This is the one thing often missed in Ayn Rand’s works: the heroes keep their promises, and pay what they owe “to the last dime”, often at great cost.

And another of Andrew’s readers added:

I’m a bit miffed at how ill treated this letter is in your post. What an invaluable lesson this is about debt! …

Most people in the US think nothing about taking on a new credit card – or a fancy new degree – and the mountain of “irresponsibly” laid down debt literally destroys their lives. It destroys their entrepreneurial spirit; it destroys their educational, relational, and employment opportunities; it destroys their quality of life and entrenches mild- to severe poverty; and it degrades them psychologically and virtually eliminates any taste for risk taking and enterprise, locking them into “getting by” employment to constantly service the debt.

Would that they had someone as wise as Rand cautioning them to think reeeeealy hard before taking on $40,000 for that BS Degree or $10,000 for a late-model car when they could be driving around a reliable beater. Think of the suffering that could have been alleviated if such lessons were taught to the entire generation of then-17 year old millennials who are currently groaning under their debt.

And let’s look at the massive handicap our national debt has on this same generation and their children. Would that anyone in Congress had had an aunt as shrewd as Ms. Rand! Look at the Greek debt or historic Latin American debt. How “horrible” would it have been to have a tut-tutting aunt make people painfully aware of the potential repercussions of their decisions before undertaking them? How much global suffering could have been avoided with a little more tough love from a wiry, stick-in-the-mud Aunty like Ayn Rand?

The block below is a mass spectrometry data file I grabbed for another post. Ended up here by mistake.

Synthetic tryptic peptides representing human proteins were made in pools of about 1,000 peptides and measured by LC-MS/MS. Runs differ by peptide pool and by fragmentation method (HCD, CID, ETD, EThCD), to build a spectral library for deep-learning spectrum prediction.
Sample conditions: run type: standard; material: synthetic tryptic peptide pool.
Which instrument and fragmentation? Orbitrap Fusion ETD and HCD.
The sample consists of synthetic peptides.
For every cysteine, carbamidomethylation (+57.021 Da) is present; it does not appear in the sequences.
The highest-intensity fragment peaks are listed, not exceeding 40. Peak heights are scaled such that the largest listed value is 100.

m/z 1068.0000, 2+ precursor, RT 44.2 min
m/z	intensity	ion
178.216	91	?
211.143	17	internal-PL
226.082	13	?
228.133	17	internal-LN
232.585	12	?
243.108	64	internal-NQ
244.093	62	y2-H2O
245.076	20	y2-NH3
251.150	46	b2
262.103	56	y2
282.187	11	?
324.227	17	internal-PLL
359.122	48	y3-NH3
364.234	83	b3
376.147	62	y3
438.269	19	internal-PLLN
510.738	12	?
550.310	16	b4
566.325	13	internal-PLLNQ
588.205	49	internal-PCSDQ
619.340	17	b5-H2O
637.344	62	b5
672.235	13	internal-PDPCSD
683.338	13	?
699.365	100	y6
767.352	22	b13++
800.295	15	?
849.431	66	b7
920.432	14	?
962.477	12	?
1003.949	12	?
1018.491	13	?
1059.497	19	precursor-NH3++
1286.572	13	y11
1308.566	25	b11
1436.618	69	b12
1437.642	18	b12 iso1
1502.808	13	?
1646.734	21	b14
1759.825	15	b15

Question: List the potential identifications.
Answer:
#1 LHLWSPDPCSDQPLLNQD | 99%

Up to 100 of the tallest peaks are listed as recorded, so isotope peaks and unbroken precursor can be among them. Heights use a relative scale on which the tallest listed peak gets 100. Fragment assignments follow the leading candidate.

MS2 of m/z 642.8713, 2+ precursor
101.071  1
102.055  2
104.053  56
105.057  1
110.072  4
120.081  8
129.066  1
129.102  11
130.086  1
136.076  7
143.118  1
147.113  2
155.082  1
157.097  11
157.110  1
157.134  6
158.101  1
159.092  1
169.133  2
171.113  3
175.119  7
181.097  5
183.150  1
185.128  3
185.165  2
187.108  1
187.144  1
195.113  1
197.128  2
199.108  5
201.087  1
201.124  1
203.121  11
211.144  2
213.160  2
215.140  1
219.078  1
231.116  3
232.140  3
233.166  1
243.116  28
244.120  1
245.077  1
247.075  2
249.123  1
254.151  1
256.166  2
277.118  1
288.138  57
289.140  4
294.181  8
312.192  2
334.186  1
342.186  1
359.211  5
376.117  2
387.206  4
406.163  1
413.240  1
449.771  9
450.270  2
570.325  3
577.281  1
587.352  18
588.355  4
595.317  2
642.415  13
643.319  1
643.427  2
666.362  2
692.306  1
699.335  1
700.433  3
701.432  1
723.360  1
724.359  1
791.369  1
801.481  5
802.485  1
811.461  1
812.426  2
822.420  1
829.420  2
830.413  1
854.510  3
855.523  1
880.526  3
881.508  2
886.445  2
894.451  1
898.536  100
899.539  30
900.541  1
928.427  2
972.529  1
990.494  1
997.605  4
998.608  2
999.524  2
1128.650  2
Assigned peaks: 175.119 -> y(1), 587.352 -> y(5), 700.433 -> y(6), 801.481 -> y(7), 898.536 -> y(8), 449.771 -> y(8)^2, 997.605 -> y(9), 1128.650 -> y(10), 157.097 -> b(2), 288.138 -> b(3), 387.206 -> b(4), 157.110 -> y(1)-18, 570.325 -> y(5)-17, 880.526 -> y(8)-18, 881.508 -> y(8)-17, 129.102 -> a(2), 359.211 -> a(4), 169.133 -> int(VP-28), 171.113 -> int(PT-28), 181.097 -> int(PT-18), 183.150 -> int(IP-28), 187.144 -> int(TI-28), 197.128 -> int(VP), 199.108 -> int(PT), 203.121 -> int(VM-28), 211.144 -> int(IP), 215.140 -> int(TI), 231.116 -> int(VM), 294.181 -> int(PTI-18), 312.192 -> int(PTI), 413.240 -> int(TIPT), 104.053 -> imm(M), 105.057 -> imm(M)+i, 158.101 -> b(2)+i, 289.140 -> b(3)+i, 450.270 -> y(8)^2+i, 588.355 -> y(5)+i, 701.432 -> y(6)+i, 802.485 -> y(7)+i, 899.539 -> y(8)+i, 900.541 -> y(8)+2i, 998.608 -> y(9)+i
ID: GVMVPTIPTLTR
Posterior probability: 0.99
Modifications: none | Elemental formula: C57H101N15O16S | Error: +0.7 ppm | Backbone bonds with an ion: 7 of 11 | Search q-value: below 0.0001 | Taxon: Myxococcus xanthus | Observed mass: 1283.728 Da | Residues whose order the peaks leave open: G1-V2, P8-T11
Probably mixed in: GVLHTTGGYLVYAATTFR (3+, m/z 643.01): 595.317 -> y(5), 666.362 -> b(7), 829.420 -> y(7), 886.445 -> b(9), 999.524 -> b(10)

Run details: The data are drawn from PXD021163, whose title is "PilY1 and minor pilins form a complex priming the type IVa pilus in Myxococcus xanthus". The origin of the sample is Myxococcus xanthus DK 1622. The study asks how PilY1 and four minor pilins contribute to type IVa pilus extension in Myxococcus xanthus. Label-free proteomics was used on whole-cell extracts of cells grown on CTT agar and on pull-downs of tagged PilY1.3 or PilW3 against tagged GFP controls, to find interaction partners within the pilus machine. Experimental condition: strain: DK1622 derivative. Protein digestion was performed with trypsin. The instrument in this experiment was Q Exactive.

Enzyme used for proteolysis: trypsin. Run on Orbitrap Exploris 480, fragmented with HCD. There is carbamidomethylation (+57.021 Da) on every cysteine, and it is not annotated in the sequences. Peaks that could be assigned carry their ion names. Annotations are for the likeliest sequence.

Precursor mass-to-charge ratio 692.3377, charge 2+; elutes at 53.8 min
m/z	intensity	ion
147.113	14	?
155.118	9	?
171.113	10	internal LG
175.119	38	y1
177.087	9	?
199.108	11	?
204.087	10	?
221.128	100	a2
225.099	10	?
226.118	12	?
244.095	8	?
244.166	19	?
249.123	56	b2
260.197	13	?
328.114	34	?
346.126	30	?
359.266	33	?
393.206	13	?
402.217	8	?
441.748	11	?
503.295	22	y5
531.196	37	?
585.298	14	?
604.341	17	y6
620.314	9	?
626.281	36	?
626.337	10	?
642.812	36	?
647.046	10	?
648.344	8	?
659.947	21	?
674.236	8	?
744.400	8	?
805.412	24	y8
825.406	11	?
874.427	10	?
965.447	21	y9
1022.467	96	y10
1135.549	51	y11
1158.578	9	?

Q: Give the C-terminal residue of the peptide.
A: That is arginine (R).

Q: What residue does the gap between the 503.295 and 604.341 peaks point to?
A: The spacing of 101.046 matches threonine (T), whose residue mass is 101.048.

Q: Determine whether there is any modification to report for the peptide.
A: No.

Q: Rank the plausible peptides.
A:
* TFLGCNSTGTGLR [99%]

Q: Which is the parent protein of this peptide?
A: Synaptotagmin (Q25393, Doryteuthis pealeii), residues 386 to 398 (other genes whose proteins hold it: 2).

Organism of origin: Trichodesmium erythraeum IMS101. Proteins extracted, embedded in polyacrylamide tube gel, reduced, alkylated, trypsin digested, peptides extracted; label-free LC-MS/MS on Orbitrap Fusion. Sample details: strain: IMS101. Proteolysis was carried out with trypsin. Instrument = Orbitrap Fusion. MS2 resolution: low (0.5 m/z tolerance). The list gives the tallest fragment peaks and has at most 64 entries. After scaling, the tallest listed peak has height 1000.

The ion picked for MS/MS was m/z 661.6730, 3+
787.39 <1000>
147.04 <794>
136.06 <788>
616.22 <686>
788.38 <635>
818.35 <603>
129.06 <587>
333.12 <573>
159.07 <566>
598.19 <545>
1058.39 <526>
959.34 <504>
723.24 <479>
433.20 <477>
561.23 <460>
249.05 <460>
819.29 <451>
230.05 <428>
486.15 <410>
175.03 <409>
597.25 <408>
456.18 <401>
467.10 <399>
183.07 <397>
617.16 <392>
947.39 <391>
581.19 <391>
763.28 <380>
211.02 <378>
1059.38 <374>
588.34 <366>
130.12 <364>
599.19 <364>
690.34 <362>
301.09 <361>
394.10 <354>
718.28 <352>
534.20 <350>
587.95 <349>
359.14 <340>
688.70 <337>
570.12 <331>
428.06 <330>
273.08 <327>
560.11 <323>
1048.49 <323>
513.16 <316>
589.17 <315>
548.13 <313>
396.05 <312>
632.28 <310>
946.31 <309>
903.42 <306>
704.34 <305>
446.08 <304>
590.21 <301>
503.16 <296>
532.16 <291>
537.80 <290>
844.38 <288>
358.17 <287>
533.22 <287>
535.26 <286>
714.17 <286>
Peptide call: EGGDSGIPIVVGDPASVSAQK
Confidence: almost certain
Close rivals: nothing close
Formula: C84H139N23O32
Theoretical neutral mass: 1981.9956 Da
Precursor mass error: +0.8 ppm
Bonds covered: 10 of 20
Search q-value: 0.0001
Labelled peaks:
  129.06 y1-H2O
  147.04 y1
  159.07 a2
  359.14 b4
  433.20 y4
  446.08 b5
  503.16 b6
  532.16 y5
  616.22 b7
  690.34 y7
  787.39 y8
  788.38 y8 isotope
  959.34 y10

Read the whole thing.

19 Jan 2015

Letter From Auntie Ayn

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ayn-rand50

Mallory Ortberg shares with us a characteristically morally engagée letter from Ayn Rand to a relative who asked her for a small loan.

The Letters of Ayn Rand is a thing of beauty and a joy forever. It is a perpetual source of comfort and inspiration to me. Every morning, Ayn Rand must have thrust herself forth from her steel bed and asked herself “What is the most Ayn Rand thing that I can do today?”

On May 22, 1949, the answer was to write a letter to her young niece, who had sent her a short note asking to borrow $25 for a new dress. …

Read the whole thing.

Andrew Sullivan (characteristically anti-mind, anti-man, anti-life) thought that this letter was “horrible.” Some of us, on the other hand, find dear old Ayn’s dramatic moral scrupulousness endearing, if perhaps just a little tiny bit daft.

30 Dec 2014

Dagny’s Texts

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Dagny_Taggart_by_kait_wrait
Kait Wraith, Dagny Taggart

Mallory Ortberg imagines Dagny Taggart texting:

Francisco
Francisco are you awake?
Francisco?

what is it
Francisco, I can’t sleep
I’m sorry
I had a bad dream
the one about the Communists?
I don’t want to talk about it
tell me about the root of money again, Francisco

what time is it?
Come on, Francisco
tell me
I’ll help get you started
“Money is a root of exchange…”

Dag, please
I have to work in the morning
“Paper is a mortgage on wealth that does not exist…”
you don’t even need me to tell you what money is
I like the way that you tell it best
all right
all right, I’ll tell you about the root of money
do that voice you do for the looters, ok
do your looters voice

I’ll do my looters voice
k

14 Dec 2014

If the Left Could Learn One Thing…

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SmugLiberal

Robert Tracinski was challenged to identify one thing the Left could learn from Ayn Rand. Naturally, he felt initially at a loss to restrict the list to one thing. So he thought and thought, and concluded in the end that the left really needed to learn to think critically.

The War on Poverty has spent trillions of dollars over 50 years and has merely fixed poverty into place. Yet if you advocate the expansion of the welfare state, you are regarded as proving how deeply you care about the plight of the poor. Criticize the welfare state, and you are regarded as callous and indifferent to all human suffering.

If your brain is now feeding you a torrent of counter-arguments, half-remembered bits of Paul Krugman columns about how European socialism or the Great Society was really a roaring success—all I’m asking is that you take a few moments to stop that process and really, genuinely consider whether those of us on the right might have a valid point to make about the achievements of capitalism or the shortcomings of the welfare state. Assess how comfortable you are doing this. Assess whether you’re even able to do it, whether you’ve ever bothered to find out enough about our counter-arguments to fairly consider them.